One of the objectives of Classroom XXI is to be able to replicate training courses throughout the Army.
The Army also didn't want to be adding servers as the number of students at a site increased or the types of training changed. 'One of our objectives was that we could replicate this throughout the Army, that it be truly scalable,' Dobie said.
To meet the first requirement, the Army selected mGen from Digital Media Solutions Inc. of Brockton, Mass. One part of mGen is an authoring tool that allows instructors, even those not computer-literate, to create a multimedia production.
It lets instructors basically drag and drop in words, sounds, pictures and video footage as if assembling a textbook, said Jack Battersby, president of Digital Media Solutions. 'It looks and feels like a Hypertext Markup Language editor; the difference is that it is a visual database editor,' he said.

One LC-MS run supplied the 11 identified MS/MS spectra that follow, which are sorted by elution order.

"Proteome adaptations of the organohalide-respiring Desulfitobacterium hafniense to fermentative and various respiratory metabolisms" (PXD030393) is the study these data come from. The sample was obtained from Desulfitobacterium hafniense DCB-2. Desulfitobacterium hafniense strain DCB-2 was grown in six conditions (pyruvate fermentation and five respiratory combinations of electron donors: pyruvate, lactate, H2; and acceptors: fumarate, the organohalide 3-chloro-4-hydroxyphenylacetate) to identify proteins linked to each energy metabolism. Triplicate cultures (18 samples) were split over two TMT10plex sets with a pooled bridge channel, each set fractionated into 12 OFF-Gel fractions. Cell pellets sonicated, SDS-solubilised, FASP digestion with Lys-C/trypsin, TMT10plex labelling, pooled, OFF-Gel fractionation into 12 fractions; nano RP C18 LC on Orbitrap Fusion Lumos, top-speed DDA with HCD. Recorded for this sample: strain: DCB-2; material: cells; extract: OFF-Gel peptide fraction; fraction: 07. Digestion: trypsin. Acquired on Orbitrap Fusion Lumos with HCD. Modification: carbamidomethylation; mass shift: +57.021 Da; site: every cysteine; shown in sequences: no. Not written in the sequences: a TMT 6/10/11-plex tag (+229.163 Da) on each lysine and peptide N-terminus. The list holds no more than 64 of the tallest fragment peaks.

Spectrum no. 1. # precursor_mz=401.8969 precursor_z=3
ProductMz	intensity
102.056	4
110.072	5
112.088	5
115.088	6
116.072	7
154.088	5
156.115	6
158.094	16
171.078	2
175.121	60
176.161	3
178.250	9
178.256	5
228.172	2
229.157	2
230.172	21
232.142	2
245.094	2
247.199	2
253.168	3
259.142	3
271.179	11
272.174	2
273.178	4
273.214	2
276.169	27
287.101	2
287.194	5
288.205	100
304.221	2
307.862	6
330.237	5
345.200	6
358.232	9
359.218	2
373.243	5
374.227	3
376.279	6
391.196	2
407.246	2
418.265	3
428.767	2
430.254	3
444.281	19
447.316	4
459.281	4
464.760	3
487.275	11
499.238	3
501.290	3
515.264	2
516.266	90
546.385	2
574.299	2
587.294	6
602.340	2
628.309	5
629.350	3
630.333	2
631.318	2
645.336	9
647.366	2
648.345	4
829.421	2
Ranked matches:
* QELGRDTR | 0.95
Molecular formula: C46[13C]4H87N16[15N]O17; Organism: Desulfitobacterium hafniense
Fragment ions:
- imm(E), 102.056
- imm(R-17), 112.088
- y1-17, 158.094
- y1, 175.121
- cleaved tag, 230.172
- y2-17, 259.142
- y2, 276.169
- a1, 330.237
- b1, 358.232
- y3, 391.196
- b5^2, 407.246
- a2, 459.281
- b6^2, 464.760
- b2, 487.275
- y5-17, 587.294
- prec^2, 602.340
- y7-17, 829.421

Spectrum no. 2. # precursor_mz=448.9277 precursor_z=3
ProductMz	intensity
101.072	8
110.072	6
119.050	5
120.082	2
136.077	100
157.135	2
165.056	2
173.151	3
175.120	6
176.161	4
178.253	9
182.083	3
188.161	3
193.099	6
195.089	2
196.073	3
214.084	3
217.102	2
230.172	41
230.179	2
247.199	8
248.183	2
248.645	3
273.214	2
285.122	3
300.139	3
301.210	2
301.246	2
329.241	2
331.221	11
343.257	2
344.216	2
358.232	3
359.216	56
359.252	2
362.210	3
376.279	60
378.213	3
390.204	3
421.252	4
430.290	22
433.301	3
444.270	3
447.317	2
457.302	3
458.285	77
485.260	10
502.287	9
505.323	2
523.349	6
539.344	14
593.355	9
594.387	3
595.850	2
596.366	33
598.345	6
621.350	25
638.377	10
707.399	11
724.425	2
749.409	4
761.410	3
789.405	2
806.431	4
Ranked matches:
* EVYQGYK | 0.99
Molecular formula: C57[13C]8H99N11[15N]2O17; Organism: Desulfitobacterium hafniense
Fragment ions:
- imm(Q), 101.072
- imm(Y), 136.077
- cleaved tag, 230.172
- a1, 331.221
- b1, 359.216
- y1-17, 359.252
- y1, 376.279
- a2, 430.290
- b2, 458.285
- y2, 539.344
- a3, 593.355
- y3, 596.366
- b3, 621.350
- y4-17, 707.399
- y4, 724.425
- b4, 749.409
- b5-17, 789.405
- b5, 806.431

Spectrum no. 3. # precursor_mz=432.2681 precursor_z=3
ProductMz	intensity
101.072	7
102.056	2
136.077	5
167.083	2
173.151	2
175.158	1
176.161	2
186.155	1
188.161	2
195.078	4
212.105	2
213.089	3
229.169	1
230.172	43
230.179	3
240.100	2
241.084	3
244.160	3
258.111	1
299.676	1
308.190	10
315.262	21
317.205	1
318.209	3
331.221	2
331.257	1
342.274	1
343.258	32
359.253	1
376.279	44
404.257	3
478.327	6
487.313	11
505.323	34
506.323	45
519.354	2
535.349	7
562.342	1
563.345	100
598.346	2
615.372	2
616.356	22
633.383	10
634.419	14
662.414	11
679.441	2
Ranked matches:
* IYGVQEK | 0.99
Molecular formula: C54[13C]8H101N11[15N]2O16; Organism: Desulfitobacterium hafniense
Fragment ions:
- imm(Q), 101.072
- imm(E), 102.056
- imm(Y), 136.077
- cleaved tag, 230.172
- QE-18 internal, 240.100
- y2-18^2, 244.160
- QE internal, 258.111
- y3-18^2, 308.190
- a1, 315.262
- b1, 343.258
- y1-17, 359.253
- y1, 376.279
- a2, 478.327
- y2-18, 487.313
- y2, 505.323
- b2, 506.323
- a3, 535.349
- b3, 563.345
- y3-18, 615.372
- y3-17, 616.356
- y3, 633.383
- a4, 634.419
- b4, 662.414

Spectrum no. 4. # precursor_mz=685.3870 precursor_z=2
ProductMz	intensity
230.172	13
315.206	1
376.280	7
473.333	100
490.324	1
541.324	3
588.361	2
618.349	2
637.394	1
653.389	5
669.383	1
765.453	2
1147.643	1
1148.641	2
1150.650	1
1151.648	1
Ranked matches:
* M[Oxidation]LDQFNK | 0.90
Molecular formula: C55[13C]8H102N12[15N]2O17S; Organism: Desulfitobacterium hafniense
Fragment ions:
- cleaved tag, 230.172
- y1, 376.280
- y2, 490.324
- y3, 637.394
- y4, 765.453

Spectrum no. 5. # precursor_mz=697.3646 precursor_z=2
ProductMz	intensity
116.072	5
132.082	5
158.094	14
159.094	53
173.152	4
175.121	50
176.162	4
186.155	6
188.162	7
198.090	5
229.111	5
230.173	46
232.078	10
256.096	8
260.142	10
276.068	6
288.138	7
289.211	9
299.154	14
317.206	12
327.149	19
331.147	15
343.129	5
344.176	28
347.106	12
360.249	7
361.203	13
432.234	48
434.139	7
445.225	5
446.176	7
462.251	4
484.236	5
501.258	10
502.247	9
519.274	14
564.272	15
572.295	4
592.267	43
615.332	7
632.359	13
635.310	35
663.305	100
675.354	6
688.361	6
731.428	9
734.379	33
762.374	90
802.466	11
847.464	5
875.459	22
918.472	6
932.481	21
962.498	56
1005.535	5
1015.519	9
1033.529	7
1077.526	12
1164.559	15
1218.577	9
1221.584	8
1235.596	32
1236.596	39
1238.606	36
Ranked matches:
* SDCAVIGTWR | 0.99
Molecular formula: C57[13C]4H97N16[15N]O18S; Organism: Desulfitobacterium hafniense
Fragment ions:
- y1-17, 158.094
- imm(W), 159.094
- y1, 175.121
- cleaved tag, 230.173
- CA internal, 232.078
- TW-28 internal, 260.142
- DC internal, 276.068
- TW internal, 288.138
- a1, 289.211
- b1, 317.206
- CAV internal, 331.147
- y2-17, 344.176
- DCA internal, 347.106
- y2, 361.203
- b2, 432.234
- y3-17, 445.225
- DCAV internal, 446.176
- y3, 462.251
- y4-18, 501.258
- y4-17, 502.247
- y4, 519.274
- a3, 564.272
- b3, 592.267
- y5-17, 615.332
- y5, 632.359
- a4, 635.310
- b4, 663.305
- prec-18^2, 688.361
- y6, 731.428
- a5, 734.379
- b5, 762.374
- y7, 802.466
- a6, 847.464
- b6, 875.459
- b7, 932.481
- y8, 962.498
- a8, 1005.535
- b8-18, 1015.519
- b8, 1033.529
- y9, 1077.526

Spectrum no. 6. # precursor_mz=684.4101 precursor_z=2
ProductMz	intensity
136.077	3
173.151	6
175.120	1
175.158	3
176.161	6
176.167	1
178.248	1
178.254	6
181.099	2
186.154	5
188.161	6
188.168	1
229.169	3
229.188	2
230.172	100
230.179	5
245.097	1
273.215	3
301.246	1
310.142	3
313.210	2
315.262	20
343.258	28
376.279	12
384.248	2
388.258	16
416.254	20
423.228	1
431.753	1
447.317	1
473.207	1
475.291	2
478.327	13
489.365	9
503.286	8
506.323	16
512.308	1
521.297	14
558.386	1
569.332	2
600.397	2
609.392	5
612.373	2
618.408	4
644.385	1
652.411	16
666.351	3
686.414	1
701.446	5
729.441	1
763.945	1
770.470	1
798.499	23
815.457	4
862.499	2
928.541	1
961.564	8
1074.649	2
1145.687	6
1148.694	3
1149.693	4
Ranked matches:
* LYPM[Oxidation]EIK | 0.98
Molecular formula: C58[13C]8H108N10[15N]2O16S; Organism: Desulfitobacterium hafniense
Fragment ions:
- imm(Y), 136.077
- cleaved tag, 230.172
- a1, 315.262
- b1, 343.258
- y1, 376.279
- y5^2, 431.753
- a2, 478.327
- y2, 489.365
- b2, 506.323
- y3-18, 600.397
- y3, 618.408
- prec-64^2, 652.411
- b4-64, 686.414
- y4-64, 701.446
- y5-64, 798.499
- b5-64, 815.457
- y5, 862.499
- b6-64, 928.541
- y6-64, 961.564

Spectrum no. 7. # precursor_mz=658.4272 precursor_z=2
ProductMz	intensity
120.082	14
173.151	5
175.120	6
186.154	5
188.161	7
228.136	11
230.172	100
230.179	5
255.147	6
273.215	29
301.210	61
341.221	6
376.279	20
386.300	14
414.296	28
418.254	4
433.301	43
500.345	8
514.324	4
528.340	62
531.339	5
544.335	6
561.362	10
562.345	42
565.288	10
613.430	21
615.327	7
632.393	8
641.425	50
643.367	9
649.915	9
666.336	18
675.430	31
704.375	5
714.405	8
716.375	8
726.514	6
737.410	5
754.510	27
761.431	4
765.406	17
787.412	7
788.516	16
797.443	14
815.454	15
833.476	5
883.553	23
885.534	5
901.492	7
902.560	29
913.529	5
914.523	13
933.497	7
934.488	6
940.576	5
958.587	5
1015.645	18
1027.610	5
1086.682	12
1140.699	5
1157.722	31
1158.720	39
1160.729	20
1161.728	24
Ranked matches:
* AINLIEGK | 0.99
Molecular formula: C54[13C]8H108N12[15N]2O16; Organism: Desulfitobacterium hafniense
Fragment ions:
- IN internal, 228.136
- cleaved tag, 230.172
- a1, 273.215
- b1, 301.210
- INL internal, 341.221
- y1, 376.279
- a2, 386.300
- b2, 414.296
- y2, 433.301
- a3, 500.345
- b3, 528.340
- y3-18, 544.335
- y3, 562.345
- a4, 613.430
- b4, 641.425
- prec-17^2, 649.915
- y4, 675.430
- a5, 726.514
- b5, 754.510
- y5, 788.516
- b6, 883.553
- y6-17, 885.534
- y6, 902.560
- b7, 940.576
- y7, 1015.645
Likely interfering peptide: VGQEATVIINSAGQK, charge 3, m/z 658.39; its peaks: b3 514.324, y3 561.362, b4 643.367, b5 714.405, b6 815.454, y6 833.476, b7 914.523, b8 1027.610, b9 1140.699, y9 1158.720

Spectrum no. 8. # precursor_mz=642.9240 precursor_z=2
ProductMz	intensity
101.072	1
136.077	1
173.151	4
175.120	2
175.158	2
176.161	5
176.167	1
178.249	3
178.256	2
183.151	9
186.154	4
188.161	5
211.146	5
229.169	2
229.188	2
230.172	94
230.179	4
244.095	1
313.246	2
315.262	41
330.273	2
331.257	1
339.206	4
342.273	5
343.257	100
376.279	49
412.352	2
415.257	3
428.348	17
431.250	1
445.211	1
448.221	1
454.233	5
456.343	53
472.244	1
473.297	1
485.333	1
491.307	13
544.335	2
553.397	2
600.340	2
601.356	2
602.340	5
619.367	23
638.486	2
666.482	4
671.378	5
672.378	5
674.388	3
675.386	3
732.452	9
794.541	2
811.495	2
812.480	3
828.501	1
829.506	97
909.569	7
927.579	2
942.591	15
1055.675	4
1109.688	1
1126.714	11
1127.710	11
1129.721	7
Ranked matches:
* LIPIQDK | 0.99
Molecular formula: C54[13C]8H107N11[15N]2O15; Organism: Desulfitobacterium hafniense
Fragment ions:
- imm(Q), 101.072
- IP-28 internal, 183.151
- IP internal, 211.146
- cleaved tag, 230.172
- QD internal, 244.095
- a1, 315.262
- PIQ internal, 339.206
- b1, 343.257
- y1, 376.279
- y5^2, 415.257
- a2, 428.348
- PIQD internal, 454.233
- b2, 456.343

Loading data onto the network is also easy. All the tagging of elements and mapping of content locations that would normally be left to database administrators, multimedia programmers or systems administrators is maintained by mGen Network, Battersby said.
The tool also takes care of writing to and deleting from the database, Web server, application server and video server.
It analyzes each network and will, if necessary, rewrite the content to match each individual deployment.
'Trainers can author their materials without having to worry about individualizing the material to match each site's network or even be concerned that the material will not run properly because it was not authored for a particular system,' Battersby said.